WILLMAR—Those interested in purchasing land in the Willmar Industrial Park 3rd and 4th Additions, and using the city’s Industrial Land Pricing Write-Down policy to reduce the purchase price, will have to put a little more money into their land purchase starting Jan. 1.
The Willmar City Council amended the policy Monday and set the maximum allowed write-down credit at 75 percent of the stated price of the property. The existing policy had no such cap and said only that the write-down could not exceed the purchase price.
Also amended was the state-mandated Willmar business subsidy agreement. The wage floor for projects eligible for the write-down was raised from a wage of $12 per hour to $14.25, which equals 150 percent of the Minnesota Large Employer Minimum Wage. The minimum wage will be reviewed annually by the City Council and adjusted if council members so choose.
“The $12 per hour is a dinosaur, and we needed to get past that,” said Bruce Peterson, Planning and Development director.
The council action passed on a 7-1 vote, with Councilor Audrey Nelsen the only dissenting vote. She had concerns about stifling economic growth in the Industrial Park by changing the land write-down policy.
“We just started some good work out there,” Nelsen said, who added that she is in favor of raising the wage floor.
The write-down policy allows businesses to reduce the purchase price of land in the Willmar Industrial Park based on the number of new jobs created and market value increase. In the amended policy, for every new employee paid $14.25 an hour, $10,000 will be reduced from the land price. Businesses paying new employees $15 per hour will receive an $11,000 reduction, and those paying a base hourly rate of $16 per hour will see the purchase price decrease $12,000 per employee.
The land purchase price can also be reduced $25,000 for every $1 million in increased market value added to the property.
“I think it’s right. We were giving away the house here,” Councilor Ron Christianson said.
All businesses using the land write-down policy will need to annually report to the city. The new jobs will have to be retained for an agreed upon amount of time. If the developer is unable to meet the terms of the land write-down or business subsidy agreement, it will have to pay the city back, at a prorated amount, for the write-down reductions.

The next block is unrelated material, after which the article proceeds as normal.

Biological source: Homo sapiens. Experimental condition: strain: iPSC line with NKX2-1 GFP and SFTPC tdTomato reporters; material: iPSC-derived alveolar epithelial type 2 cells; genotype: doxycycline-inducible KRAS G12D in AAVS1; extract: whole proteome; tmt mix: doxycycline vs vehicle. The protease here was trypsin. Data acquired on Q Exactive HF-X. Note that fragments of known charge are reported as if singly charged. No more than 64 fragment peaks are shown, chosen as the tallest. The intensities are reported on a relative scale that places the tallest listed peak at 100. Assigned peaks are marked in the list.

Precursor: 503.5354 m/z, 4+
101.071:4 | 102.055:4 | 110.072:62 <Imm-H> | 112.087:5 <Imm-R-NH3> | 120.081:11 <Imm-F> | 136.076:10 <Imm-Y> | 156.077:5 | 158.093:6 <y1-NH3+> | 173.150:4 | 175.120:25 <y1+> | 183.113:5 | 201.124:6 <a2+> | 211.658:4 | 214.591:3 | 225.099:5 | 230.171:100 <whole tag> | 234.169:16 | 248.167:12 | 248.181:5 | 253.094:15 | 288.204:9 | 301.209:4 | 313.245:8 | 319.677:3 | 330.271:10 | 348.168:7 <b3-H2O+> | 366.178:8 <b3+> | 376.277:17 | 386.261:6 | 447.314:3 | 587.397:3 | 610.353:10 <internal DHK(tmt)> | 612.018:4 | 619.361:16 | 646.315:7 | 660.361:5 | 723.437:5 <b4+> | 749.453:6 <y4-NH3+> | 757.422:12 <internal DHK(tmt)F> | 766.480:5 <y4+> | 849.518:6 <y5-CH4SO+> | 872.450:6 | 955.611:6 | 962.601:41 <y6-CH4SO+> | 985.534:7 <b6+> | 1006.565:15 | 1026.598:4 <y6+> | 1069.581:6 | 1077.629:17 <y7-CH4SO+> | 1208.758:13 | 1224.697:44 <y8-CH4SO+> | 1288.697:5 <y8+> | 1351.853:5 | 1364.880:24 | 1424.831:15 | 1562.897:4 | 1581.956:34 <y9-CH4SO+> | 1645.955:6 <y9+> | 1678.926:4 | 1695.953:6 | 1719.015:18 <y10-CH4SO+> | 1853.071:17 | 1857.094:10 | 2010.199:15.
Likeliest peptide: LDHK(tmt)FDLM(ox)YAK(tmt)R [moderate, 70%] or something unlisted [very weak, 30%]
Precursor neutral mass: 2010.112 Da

“The heart of the matter is we want to keep it very simple and very straightforward” for both the city and businesses, Peterson said.
The agreed upon amended policy is a compromise between two camps in the council. Some wanted the write-down to be capped at 50 percent of the asking price, while others wanted to leave the policy as written, with no limit.
“This is the middle ground we were looking for,” Councilor Shawn Mueske said.
Councilor Kathy Schwantes echoed Nelsen’s concerns about reducing activity in the Industrial Park, but went along with the amendment. She approved of the wage hike.
“I think it’s great there are businesses who want to use this policy,” Schwantes said.
Peterson said while he definitely approves of filling the Industrial Park with good-paying jobs and business, he also wants to make sure the city has funding available in the Industrial Park Development Fund to use for future expansion of the park.
“(This) allows the city to continue to be a player in other projects and to look to the future,” Peterson said.
The new amended policy will go into effect Jan. 1, 2018. There are two developers who are currently working on agreements with the city regarding land purchase and will still be allowed to use the old policy. Also, if a business or developer signs a letter of intent, including a purchase agreement with the city before Jan. 1, they too will be able to use the existing policy.
“It is going to be sunsetting at the end of this year, so now is the time to make a decision. It buys them some marketability but also a little bit of time, until the end of the year to put together a deal,” Councilor Andrew Plowman said.
West Central Tribune by Shelby Lindrud